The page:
Ah, yes! The day had finally come. I’m building a Brew Shed! I’m very excited to be able to do this. As this will be the single biggest project for the ‘brewery’, it will also be the one that takes the most time.
After researching the sizes I was able to build without permits and EPA studies, the 12′ x 12′ was the largest. Once that was determined, I had to choose the shed. Would I have it built and delivered? Built on site? Build myself? After checking in to all of these options, I determined that I could save about $3000 by building it myself – and I could build it myself.
Be prepared though. The shed kits that you can purchase do not normally come with a floor. That is your responsibility. Luckily, I found one with a floor kit included. Also, roofing is not included. The roof panels are, but the roof fabric, drip edge, shingles, and roof nails are not.
I found what I needed at The Home Depot. Lowe’s was about $400 more for the same shed.
This is the shed upon which I decided:
I also purchased these at the same time:
Once ordered, the shed company called me to schedule the delivery of the shed. Once the truck showed up, I noticed there was no lift gate. Oh, and there was only the driver. I helped him unload piece-by-piece, otherwise, he may still be unloading.
We stacked everything on the driveway in piles separated by the pallets from which we were taking.
I used the Pressure Treated 4x4s to create a level surface for the shed. I had some thick square pavers left over from a patio project that I used as levelers.
I built the floor frame and squared it onto the 4x4s
Once this was done, I rented a trencher from Home Depot for $75.00. I used this to dig two trenches so I could bury the 2″ PVC from the house to the shed. These will be used for the electrical and water runs.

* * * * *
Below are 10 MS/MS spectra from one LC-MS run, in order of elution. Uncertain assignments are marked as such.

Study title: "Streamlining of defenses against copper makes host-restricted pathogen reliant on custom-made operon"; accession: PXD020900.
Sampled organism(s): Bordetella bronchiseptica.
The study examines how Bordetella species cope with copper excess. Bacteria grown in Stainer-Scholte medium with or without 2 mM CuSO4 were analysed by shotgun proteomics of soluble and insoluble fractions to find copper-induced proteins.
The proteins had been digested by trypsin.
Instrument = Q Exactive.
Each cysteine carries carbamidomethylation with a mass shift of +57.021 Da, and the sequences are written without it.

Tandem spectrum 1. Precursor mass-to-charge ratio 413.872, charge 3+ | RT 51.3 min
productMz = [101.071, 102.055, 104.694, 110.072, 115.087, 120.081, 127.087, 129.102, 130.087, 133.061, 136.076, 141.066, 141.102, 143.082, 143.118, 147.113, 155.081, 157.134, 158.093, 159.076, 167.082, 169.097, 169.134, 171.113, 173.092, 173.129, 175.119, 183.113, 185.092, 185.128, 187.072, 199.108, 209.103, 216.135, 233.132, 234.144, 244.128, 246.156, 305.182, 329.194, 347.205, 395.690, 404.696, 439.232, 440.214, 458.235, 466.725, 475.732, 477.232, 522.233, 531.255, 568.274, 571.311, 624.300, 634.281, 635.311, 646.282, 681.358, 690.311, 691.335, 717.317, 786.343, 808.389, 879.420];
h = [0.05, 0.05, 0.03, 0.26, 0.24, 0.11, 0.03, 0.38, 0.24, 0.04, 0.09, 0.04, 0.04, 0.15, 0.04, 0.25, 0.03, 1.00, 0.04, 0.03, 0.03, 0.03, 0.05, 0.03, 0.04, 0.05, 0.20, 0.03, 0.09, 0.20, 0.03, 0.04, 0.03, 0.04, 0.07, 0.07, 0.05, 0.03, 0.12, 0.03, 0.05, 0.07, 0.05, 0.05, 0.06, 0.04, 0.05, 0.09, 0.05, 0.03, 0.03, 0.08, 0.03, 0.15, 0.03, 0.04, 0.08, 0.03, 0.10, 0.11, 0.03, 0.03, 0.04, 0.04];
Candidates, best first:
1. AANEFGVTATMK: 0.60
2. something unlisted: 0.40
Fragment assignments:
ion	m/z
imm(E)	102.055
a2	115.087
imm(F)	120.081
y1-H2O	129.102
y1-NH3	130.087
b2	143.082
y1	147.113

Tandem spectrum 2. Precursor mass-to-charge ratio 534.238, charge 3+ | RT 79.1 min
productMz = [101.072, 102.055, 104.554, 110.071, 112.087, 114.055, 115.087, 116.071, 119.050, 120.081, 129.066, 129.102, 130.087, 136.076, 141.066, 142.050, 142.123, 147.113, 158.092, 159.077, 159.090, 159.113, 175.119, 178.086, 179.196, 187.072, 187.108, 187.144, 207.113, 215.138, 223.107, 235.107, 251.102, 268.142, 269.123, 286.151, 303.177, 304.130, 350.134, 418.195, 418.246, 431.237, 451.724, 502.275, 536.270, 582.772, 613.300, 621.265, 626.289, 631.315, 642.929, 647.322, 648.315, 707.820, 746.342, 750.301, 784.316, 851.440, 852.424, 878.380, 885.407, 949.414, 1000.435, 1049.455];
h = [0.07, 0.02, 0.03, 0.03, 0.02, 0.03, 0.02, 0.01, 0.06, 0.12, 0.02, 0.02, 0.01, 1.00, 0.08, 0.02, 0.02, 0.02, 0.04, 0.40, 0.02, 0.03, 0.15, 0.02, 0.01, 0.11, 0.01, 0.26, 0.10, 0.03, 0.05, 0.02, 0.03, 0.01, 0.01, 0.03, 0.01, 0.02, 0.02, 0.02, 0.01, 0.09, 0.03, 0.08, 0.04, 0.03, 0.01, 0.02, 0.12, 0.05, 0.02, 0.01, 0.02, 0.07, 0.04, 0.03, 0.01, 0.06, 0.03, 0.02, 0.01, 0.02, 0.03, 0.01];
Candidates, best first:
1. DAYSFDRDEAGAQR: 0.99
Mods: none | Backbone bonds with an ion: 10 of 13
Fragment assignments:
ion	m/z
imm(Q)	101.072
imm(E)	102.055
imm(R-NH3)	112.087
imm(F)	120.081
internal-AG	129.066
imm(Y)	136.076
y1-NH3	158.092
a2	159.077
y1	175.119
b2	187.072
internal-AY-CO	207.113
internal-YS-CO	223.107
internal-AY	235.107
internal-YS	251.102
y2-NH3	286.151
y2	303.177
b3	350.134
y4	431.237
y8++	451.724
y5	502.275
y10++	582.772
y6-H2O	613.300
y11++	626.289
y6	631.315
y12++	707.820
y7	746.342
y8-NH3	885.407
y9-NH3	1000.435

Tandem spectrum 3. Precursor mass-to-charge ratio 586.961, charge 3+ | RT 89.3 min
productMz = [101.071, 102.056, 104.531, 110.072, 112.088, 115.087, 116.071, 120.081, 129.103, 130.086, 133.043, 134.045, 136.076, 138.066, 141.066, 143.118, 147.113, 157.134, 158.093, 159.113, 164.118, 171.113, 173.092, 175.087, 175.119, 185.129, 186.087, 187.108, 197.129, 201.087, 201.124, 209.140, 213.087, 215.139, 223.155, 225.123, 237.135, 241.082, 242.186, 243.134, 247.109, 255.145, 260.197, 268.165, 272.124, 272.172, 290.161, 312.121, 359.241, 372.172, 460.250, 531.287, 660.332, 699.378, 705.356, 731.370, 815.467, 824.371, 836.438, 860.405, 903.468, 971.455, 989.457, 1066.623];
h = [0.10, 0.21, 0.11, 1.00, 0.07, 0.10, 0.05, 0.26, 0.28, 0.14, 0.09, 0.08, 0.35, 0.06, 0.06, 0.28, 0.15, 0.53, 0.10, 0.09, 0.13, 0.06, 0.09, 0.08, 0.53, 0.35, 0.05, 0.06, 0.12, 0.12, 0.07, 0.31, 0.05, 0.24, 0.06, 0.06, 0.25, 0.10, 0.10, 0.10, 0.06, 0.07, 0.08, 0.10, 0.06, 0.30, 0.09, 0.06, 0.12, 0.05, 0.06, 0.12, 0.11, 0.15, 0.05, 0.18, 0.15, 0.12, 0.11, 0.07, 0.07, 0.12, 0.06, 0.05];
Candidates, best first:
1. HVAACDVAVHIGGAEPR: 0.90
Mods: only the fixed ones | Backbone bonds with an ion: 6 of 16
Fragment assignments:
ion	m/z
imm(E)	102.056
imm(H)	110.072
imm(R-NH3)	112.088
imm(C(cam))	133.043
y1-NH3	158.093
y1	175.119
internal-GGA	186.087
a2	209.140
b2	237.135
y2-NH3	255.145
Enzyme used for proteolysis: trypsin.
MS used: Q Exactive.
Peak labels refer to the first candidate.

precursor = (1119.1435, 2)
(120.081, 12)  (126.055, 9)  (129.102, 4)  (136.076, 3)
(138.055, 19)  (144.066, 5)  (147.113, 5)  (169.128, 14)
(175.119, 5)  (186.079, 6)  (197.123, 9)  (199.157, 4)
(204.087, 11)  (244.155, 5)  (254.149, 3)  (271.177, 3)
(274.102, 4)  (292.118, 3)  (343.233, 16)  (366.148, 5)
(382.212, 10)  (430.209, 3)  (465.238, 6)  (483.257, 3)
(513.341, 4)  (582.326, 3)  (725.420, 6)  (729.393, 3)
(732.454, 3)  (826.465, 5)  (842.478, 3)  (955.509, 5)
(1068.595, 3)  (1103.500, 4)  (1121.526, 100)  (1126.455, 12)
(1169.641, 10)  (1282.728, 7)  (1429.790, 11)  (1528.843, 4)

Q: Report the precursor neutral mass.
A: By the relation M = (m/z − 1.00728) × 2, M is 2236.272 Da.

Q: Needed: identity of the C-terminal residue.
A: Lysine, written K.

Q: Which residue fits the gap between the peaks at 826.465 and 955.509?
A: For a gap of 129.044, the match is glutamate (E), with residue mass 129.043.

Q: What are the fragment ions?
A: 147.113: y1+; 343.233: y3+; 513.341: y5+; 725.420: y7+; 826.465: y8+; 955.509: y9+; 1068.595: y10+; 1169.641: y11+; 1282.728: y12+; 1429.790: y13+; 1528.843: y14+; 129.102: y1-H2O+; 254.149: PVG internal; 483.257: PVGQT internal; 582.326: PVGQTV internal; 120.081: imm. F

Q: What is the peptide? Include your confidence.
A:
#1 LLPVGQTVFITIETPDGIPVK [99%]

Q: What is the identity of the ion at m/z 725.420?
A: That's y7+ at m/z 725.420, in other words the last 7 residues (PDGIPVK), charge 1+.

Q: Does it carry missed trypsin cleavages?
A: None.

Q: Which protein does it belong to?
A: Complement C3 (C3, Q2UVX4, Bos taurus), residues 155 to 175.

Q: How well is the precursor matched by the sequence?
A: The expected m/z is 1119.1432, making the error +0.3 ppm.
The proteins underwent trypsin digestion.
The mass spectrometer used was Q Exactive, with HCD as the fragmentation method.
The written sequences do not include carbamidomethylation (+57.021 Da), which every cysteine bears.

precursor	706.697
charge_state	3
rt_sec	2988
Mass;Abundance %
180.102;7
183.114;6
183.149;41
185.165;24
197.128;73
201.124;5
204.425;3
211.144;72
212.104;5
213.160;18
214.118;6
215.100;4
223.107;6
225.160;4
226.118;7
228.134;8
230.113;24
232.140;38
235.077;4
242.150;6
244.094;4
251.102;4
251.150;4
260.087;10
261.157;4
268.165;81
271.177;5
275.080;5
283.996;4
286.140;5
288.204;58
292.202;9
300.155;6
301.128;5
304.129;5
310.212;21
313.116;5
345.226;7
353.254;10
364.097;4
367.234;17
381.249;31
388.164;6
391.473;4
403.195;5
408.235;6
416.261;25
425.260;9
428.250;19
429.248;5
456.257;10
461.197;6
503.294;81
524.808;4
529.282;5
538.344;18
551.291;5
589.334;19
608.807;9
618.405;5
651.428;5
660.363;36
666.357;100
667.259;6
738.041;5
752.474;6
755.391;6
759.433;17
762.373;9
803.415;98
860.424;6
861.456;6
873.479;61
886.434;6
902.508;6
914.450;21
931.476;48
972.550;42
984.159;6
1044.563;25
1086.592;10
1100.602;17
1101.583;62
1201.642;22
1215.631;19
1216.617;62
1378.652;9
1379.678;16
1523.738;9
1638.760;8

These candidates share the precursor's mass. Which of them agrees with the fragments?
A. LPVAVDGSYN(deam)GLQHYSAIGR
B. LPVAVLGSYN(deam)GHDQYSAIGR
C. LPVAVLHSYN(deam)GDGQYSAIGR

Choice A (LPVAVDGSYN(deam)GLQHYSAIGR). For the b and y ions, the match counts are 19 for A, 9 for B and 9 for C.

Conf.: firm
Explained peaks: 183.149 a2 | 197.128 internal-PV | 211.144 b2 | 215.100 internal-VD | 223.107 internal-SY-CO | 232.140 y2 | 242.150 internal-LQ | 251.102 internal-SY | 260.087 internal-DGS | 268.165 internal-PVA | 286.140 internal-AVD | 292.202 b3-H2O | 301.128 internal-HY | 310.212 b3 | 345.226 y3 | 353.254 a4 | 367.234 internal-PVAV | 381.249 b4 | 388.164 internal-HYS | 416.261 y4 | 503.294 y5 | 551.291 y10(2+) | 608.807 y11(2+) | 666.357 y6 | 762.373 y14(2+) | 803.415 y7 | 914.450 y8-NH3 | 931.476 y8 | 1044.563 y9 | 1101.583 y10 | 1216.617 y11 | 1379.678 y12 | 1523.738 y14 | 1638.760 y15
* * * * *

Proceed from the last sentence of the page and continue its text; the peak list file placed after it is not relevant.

First, I laid out the PVC for the electrical and cut the lengths to fit what I needed. I then strung two electrical lines through the PVC and then cemented pipes together. I then dropped it into the trench and buried. I did the same for the water hose.
This picture shows the pipes buried
This is the entrance to the crawl space to give access to electrical and water. The pipe on the right is the electrical.
The view of the trenches from the house end
Once the flooring was installed, I wrapped the electrical conduit end and wires so that it is water tight. I don’t want any rain water in there.
Staging the pieces for the first wall.
Two walls up two to go
All four walls up and in place!
Sorry, no pictures of the rafters or roof panels going up. Here, I laid the roof felt and installed the drip edge.
Shingles are on! I also painted the shed. Once the shed was painted, I installed the door hardware.
I cut this out to put on the front of the shed
Painted it to match
Then applied the vinyl decal. It’s adhesive backed and went on nicely. No wrinkles or issues at all. I ordered the decal from stickeryou.com.
Here’s a shot of my hand in the picture to show the scale of the graphic. It’s 38″ x 26″
The one stipulation that was given about hanging this on the front of the shed was that it’s to be removable. OK, I can do that. (Honestly with all the crap that I do and all the projects I come up with, this has so far been the only stipulation. Hard to argue with that)